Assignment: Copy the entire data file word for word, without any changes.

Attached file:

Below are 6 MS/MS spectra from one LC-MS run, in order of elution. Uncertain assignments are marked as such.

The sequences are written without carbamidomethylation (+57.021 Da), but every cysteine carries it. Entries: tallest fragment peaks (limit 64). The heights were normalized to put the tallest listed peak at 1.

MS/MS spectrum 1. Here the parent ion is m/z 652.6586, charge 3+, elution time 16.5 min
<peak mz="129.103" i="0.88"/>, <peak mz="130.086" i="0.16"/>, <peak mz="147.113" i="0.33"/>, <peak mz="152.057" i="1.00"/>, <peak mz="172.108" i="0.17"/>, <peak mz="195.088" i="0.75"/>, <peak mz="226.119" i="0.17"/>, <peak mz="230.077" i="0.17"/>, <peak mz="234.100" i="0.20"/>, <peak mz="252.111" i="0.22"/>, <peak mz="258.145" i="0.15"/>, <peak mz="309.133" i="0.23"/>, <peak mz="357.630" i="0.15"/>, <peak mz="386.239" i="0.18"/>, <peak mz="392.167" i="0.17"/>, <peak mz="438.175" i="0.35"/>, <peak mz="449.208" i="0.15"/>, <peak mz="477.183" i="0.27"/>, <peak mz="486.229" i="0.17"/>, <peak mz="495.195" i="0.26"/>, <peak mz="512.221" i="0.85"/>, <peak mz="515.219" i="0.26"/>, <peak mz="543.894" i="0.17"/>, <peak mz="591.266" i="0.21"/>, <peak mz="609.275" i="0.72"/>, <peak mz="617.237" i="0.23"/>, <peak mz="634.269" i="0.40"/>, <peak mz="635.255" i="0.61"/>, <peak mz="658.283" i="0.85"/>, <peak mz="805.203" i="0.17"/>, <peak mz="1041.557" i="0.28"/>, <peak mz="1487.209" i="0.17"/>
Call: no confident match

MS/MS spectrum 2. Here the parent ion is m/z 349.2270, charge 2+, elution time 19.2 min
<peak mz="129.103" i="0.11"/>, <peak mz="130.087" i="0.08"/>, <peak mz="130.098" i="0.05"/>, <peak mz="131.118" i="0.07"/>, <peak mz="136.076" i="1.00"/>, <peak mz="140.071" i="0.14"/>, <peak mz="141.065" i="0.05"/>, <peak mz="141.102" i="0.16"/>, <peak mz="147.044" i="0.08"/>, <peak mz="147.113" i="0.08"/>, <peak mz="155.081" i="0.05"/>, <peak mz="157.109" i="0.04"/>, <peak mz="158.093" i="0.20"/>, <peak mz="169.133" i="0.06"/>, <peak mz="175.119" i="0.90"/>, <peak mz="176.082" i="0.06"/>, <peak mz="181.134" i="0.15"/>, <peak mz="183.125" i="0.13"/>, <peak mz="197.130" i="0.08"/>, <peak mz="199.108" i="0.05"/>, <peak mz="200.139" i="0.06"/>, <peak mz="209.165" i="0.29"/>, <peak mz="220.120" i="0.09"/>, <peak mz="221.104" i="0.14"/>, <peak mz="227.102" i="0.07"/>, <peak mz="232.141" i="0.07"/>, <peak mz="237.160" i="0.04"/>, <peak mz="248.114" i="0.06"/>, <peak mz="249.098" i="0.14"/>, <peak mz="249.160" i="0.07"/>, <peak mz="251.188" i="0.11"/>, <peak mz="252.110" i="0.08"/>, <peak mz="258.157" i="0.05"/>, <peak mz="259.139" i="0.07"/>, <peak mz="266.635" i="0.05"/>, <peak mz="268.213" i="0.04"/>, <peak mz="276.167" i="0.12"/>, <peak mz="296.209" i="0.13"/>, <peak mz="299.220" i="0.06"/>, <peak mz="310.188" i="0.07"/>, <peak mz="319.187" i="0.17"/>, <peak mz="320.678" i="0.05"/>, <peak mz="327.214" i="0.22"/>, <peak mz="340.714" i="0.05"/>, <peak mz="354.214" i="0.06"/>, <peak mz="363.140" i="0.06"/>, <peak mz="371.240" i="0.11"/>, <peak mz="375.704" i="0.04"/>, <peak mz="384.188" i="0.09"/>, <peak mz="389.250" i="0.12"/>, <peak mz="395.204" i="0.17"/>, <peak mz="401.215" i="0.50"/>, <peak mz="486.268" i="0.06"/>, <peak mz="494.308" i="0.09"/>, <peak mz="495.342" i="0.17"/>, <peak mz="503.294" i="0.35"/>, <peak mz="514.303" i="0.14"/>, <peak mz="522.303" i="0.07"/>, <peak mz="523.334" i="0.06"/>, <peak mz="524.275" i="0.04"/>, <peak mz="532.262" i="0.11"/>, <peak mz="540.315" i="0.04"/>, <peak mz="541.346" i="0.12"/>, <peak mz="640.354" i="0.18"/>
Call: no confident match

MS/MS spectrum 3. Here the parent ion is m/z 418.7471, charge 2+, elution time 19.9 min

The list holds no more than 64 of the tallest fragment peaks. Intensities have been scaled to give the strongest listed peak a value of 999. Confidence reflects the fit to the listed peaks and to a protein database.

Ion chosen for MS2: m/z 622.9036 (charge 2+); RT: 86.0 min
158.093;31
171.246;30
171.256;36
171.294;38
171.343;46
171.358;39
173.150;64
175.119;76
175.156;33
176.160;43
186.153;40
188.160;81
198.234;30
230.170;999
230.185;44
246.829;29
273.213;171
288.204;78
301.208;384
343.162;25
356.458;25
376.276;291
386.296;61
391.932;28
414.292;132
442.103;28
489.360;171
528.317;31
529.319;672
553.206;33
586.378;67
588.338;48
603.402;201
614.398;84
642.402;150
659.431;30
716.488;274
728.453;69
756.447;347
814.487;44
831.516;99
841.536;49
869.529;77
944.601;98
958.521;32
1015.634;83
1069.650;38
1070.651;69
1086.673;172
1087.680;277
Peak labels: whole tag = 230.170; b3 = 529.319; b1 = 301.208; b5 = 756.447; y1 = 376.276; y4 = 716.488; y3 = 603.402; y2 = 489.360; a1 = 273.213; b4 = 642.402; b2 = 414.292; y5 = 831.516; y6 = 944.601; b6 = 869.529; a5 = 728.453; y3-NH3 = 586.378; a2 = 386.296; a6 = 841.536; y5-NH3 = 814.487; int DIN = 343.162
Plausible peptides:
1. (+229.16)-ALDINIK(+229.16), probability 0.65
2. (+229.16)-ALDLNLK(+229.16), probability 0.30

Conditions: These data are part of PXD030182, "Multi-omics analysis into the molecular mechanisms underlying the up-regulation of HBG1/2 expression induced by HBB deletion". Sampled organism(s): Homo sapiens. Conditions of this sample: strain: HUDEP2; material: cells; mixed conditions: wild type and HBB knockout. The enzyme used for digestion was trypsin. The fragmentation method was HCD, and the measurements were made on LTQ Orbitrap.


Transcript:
Below are 6 MS/MS spectra from one LC-MS run, in order of elution. Uncertain assignments are marked as such.

The sequences are written without carbamidomethylation (+57.021 Da), but every cysteine carries it. Entries: tallest fragment peaks (limit 64). The heights were normalized to put the tallest listed peak at 1.

MS/MS spectrum 1. Here the parent ion is m/z 652.6586, charge 3+, elution time 16.5 min
<peak mz="129.103" i="0.88"/>, <peak mz="130.086" i="0.16"/>, <peak mz="147.113" i="0.33"/>, <peak mz="152.057" i="1.00"/>, <peak mz="172.108" i="0.17"/>, <peak mz="195.088" i="0.75"/>, <peak mz="226.119" i="0.17"/>, <peak mz="230.077" i="0.17"/>, <peak mz="234.100" i="0.20"/>, <peak mz="252.111" i="0.22"/>, <peak mz="258.145" i="0.15"/>, <peak mz="309.133" i="0.23"/>, <peak mz="357.630" i="0.15"/>, <peak mz="386.239" i="0.18"/>, <peak mz="392.167" i="0.17"/>, <peak mz="438.175" i="0.35"/>, <peak mz="449.208" i="0.15"/>, <peak mz="477.183" i="0.27"/>, <peak mz="486.229" i="0.17"/>, <peak mz="495.195" i="0.26"/>, <peak mz="512.221" i="0.85"/>, <peak mz="515.219" i="0.26"/>, <peak mz="543.894" i="0.17"/>, <peak mz="591.266" i="0.21"/>, <peak mz="609.275" i="0.72"/>, <peak mz="617.237" i="0.23"/>, <peak mz="634.269" i="0.40"/>, <peak mz="635.255" i="0.61"/>, <peak mz="658.283" i="0.85"/>, <peak mz="805.203" i="0.17"/>, <peak mz="1041.557" i="0.28"/>, <peak mz="1487.209" i="0.17"/>
Call: no confident match

MS/MS spectrum 2. Here the parent ion is m/z 349.2270, charge 2+, elution time 19.2 min
<peak mz="129.103" i="0.11"/>, <peak mz="130.087" i="0.08"/>, <peak mz="130.098" i="0.05"/>, <peak mz="131.118" i="0.07"/>, <peak mz="136.076" i="1.00"/>, <peak mz="140.071" i="0.14"/>, <peak mz="141.065" i="0.05"/>, <peak mz="141.102" i="0.16"/>, <peak mz="147.044" i="0.08"/>, <peak mz="147.113" i="0.08"/>, <peak mz="155.081" i="0.05"/>, <peak mz="157.109" i="0.04"/>, <peak mz="158.093" i="0.20"/>, <peak mz="169.133" i="0.06"/>, <peak mz="175.119" i="0.90"/>, <peak mz="176.082" i="0.06"/>, <peak mz="181.134" i="0.15"/>, <peak mz="183.125" i="0.13"/>, <peak mz="197.130" i="0.08"/>, <peak mz="199.108" i="0.05"/>, <peak mz="200.139" i="0.06"/>, <peak mz="209.165" i="0.29"/>, <peak mz="220.120" i="0.09"/>, <peak mz="221.104" i="0.14"/>, <peak mz="227.102" i="0.07"/>, <peak mz="232.141" i="0.07"/>, <peak mz="237.160" i="0.04"/>, <peak mz="248.114" i="0.06"/>, <peak mz="249.098" i="0.14"/>, <peak mz="249.160" i="0.07"/>, <peak mz="251.188" i="0.11"/>, <peak mz="252.110" i="0.08"/>, <peak mz="258.157" i="0.05"/>, <peak mz="259.139" i="0.07"/>, <peak mz="266.635" i="0.05"/>, <peak mz="268.213" i="0.04"/>, <peak mz="276.167" i="0.12"/>, <peak mz="296.209" i="0.13"/>, <peak mz="299.220" i="0.06"/>, <peak mz="310.188" i="0.07"/>, <peak mz="319.187" i="0.17"/>, <peak mz="320.678" i="0.05"/>, <peak mz="327.214" i="0.22"/>, <peak mz="340.714" i="0.05"/>, <peak mz="354.214" i="0.06"/>, <peak mz="363.140" i="0.06"/>, <peak mz="371.240" i="0.11"/>, <peak mz="375.704" i="0.04"/>, <peak mz="384.188" i="0.09"/>, <peak mz="389.250" i="0.12"/>, <peak mz="395.204" i="0.17"/>, <peak mz="401.215" i="0.50"/>, <peak mz="486.268" i="0.06"/>, <peak mz="494.308" i="0.09"/>, <peak mz="495.342" i="0.17"/>, <peak mz="503.294" i="0.35"/>, <peak mz="514.303" i="0.14"/>, <peak mz="522.303" i="0.07"/>, <peak mz="523.334" i="0.06"/>, <peak mz="524.275" i="0.04"/>, <peak mz="532.262" i="0.11"/>, <peak mz="540.315" i="0.04"/>, <peak mz="541.346" i="0.12"/>, <peak mz="640.354" i="0.18"/>
Call: no confident match

MS/MS spectrum 3. Here the parent ion is m/z 418.7471, charge 2+, elution time 19.9 min

The list holds no more than 64 of the tallest fragment peaks. Intensities have been scaled to give the strongest listed peak a value of 999. Confidence reflects the fit to the listed peaks and to a protein database.

Ion chosen for MS2: m/z 622.9036 (charge 2+); RT: 86.0 min
158.093;31
171.246;30
171.256;36
171.294;38
171.343;46
171.358;39
173.150;64
175.119;76
175.156;33
176.160;43
186.153;40
188.160;81
198.234;30
230.170;999
230.185;44
246.829;29
273.213;171
288.204;78
301.208;384
343.162;25
356.458;25
376.276;291
386.296;61
391.932;28
414.292;132
442.103;28
489.360;171
528.317;31
529.319;672
553.206;33
586.378;67
588.338;48
603.402;201
614.398;84
642.402;150
659.431;30
716.488;274
728.453;69
756.447;347
814.487;44
831.516;99
841.536;49
869.529;77
944.601;98
958.521;32
1015.634;83
1069.650;38
1070.651;69
1086.673;172
1087.680;277
Peak labels: whole tag = 230.170; b3 = 529.319; b1 = 301.208; b5 = 756.447; y1 = 376.276; y4 = 716.488; y3 = 603.402; y2 = 489.360; a1 = 273.213; b4 = 642.402; b2 = 414.292; y5 = 831.516; y6 = 944.601; b6 = 869.529; a5 = 728.453; y3-NH3 = 586.378; a2 = 386.296; a6 = 841.536; y5-NH3 = 814.487; int DIN = 343.162
Plausible peptides:
1. (+229.16)-ALDINIK(+229.16), probability 0.65
2. (+229.16)-ALDLNLK(+229.16), probability 0.30

Conditions: These data are part of PXD030182, "Multi-omics analysis into the molecular mechanisms underlying the up-regulation of HBG1/2 expression induced by HBB deletion". Sampled organism(s): Homo sapiens. Conditions of this sample: strain: HUDEP2; material: cells; mixed conditions: wild type and HBB knockout. The enzyme used for digestion was trypsin. The fragmentation method was HCD, and the measurements were made on LTQ Orbitrap.